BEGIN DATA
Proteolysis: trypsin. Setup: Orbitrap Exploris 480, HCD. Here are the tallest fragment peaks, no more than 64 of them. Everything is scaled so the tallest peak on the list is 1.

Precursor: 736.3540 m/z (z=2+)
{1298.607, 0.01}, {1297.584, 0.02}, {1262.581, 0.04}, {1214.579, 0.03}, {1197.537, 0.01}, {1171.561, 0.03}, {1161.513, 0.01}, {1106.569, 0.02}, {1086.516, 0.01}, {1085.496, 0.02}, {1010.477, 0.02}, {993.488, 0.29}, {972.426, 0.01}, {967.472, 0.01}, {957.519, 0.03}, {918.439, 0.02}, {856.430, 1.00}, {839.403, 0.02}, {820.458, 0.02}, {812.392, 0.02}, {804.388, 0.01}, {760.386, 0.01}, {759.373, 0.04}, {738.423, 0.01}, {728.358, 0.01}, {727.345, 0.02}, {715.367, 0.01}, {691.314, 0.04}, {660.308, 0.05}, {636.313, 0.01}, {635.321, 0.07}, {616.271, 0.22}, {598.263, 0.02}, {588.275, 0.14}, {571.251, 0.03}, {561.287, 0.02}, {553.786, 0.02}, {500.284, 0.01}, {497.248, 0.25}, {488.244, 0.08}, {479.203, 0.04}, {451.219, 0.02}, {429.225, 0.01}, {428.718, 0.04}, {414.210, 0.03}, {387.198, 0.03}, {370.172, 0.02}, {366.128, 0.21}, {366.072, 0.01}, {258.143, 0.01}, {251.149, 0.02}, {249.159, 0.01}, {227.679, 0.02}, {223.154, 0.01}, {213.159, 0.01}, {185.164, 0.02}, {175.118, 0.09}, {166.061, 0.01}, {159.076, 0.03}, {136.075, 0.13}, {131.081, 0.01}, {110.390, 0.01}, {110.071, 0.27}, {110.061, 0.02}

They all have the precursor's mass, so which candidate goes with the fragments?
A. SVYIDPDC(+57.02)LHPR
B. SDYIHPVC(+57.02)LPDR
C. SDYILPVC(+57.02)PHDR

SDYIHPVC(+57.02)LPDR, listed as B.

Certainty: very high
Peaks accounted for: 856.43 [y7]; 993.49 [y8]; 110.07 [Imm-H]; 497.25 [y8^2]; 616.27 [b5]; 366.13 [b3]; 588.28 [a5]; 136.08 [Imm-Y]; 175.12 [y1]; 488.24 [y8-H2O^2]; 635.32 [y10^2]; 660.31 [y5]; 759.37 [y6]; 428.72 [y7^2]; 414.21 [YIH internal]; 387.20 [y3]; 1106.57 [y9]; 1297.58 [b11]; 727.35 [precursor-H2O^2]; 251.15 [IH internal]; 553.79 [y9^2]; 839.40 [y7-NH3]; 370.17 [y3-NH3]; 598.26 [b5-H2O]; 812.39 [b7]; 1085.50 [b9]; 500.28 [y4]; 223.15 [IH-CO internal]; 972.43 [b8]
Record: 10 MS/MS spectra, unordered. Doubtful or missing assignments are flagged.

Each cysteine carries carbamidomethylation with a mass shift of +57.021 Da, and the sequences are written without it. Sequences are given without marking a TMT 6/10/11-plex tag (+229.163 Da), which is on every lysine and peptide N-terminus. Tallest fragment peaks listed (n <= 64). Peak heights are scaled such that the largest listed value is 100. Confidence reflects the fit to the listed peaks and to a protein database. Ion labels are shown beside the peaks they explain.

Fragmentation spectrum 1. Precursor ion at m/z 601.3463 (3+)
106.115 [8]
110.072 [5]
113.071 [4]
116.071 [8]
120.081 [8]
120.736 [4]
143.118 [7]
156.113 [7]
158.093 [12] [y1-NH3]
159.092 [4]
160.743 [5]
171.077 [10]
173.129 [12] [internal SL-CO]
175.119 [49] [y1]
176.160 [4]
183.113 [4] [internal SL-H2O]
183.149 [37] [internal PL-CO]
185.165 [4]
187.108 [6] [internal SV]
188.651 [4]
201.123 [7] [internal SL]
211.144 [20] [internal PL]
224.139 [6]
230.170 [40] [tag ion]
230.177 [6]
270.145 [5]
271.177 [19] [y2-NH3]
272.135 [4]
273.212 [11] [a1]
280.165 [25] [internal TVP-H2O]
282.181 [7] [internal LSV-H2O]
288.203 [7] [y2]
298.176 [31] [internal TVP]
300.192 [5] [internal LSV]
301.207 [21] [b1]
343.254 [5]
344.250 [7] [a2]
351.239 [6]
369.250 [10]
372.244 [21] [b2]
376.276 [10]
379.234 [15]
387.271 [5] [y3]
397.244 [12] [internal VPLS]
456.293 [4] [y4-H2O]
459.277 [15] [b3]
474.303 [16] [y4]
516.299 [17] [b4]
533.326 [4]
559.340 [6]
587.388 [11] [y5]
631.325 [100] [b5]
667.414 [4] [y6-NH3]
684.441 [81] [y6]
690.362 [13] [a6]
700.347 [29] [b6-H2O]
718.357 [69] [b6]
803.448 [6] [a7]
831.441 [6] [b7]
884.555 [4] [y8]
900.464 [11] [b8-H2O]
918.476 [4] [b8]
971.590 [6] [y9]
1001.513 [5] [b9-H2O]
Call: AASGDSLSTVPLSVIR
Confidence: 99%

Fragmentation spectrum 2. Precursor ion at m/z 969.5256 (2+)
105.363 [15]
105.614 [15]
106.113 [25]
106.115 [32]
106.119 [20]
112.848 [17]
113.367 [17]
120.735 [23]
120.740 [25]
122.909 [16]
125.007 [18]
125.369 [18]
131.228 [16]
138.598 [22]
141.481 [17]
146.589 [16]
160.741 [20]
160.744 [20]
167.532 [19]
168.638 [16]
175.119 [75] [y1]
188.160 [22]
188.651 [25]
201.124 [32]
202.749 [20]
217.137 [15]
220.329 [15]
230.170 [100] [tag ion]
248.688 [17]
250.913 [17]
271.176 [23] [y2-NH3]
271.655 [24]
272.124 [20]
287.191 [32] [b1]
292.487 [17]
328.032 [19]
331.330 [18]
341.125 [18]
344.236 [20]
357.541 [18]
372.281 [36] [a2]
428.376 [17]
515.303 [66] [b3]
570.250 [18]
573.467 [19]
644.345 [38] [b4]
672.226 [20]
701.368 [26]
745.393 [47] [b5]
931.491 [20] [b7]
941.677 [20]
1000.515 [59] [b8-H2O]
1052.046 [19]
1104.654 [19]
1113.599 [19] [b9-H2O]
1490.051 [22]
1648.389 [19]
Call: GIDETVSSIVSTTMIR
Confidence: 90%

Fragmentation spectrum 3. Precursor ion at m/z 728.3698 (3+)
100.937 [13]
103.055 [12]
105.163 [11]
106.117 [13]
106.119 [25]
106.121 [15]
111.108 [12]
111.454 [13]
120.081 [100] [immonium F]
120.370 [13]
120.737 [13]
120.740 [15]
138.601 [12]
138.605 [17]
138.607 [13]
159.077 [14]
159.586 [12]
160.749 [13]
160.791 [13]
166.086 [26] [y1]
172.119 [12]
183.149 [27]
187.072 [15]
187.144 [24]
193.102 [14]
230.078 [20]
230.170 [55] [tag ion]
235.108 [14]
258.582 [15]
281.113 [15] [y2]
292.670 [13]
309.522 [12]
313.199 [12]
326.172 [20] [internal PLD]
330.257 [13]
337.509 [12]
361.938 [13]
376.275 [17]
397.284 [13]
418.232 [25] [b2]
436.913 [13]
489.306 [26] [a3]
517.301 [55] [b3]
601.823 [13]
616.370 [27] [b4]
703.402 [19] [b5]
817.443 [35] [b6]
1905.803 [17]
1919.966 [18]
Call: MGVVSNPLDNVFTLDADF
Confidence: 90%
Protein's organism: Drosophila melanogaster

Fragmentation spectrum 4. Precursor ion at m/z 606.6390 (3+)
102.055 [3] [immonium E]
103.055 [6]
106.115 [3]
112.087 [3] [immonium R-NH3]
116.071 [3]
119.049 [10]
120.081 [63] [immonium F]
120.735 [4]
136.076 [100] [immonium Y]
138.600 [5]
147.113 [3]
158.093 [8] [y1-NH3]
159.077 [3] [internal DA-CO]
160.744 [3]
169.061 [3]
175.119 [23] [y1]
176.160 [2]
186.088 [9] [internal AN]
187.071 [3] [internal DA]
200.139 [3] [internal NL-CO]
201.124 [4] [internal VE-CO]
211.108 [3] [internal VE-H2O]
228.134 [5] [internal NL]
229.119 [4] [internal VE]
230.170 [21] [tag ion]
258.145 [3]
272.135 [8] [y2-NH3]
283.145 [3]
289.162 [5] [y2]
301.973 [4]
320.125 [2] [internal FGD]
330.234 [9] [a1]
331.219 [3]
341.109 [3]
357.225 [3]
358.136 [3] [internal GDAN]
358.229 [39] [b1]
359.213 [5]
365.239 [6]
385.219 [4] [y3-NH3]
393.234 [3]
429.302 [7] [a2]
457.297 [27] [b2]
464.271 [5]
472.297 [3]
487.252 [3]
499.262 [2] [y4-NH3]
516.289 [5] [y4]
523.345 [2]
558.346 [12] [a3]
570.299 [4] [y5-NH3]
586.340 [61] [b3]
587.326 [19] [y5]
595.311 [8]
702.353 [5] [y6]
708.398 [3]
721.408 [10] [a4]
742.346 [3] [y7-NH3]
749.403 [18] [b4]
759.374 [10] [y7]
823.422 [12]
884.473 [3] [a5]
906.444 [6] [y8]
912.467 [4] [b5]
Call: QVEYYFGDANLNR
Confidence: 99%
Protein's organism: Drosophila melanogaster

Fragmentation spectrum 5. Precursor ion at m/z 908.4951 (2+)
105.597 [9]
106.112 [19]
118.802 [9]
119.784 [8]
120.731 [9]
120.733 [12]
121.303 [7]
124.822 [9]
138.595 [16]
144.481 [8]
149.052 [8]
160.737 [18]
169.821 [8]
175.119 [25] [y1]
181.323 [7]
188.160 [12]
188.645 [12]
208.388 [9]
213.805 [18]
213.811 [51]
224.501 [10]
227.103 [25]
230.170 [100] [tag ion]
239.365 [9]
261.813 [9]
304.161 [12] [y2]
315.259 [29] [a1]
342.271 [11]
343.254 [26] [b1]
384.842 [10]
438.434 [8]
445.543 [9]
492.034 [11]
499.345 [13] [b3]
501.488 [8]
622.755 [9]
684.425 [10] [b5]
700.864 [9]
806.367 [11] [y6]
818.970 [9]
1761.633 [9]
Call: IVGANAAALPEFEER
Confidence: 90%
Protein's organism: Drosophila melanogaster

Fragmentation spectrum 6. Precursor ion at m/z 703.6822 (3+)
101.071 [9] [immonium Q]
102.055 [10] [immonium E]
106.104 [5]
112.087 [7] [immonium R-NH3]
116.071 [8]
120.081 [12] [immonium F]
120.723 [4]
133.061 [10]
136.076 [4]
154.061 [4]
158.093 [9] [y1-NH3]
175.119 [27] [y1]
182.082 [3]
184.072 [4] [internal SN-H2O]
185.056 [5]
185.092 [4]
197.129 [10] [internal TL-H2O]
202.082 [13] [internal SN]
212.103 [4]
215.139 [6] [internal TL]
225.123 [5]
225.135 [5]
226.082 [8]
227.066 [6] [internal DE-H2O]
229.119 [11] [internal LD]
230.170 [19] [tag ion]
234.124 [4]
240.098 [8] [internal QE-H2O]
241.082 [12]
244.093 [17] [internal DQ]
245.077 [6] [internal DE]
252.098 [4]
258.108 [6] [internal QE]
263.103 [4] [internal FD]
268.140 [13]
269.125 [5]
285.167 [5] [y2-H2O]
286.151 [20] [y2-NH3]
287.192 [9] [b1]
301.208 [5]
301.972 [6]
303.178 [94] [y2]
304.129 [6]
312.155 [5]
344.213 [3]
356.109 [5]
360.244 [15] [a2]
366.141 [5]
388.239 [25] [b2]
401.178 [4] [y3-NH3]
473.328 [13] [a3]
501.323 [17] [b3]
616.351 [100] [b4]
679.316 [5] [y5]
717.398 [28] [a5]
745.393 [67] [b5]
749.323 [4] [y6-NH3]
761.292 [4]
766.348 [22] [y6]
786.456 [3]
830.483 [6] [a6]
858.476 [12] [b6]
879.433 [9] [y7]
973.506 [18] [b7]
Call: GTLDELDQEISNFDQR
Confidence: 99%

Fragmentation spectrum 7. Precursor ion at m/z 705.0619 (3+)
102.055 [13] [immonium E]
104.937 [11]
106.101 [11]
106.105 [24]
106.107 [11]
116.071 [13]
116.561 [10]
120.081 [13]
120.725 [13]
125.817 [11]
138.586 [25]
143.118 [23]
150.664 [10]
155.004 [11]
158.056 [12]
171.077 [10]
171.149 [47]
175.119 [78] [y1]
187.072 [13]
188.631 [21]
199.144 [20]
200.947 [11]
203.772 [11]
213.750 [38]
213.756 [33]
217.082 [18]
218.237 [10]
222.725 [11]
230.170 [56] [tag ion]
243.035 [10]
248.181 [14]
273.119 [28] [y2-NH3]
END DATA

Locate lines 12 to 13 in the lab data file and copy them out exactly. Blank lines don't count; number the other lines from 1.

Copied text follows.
Each cysteine carries carbamidomethylation with a mass shift of +57.021 Da, and the sequences are written without it. Sequences are given without marking a TMT 6/10/11-plex tag (+229.163 Da), which is on every lysine and peptide N-terminus. Tallest fragment peaks listed (n <= 64). Peak heights are scaled such that the largest listed value is 100. Confidence reflects the fit to the listed peaks and to a protein database. Ion labels are shown beside the peaks they explain.

Fragmentation spectrum 1. Precursor ion at m/z 601.3463 (3+)